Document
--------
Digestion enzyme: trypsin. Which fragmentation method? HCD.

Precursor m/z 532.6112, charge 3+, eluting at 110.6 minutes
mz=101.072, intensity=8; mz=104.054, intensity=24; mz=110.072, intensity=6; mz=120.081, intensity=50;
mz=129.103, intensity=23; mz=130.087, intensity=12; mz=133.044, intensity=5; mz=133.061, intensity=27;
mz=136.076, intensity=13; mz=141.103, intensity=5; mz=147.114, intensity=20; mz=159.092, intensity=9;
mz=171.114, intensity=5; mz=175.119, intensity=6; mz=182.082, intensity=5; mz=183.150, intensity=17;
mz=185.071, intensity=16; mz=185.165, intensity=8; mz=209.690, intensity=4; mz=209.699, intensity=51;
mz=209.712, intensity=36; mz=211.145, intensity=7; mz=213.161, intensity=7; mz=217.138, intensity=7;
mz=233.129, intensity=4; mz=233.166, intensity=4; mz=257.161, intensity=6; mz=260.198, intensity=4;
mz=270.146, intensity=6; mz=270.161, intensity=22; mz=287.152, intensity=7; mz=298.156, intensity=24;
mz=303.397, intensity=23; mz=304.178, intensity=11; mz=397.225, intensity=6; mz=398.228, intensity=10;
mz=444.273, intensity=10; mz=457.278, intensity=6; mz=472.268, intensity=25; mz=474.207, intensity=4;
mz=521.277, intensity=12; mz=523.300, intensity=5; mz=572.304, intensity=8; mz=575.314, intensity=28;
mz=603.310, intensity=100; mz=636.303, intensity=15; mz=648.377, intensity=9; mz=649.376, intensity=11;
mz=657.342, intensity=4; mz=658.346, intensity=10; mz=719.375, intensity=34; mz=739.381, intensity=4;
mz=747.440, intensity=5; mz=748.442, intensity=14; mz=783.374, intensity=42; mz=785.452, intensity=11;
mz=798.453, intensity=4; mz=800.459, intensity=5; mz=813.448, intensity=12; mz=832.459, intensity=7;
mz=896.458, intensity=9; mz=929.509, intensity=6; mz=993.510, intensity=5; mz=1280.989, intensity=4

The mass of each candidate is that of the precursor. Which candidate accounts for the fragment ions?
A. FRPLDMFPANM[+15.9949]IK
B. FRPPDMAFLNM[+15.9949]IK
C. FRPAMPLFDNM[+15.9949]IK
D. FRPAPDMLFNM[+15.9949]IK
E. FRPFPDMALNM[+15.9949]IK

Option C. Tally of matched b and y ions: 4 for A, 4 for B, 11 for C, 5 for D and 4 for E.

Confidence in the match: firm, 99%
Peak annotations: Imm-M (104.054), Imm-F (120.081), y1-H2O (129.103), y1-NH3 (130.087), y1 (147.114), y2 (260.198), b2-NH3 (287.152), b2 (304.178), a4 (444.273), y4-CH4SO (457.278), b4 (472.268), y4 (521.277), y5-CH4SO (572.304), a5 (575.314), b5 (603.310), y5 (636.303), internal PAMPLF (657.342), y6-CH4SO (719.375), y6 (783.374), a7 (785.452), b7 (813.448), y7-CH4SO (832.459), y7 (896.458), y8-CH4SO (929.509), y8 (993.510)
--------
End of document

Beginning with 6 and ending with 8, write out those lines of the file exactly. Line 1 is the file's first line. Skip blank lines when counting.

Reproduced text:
mz=171.114, intensity=5; mz=175.119, intensity=6; mz=182.082, intensity=5; mz=183.150, intensity=17;
mz=185.071, intensity=16; mz=185.165, intensity=8; mz=209.690, intensity=4; mz=209.699, intensity=51;
mz=209.712, intensity=36; mz=211.145, intensity=7; mz=213.161, intensity=7; mz=217.138, intensity=7;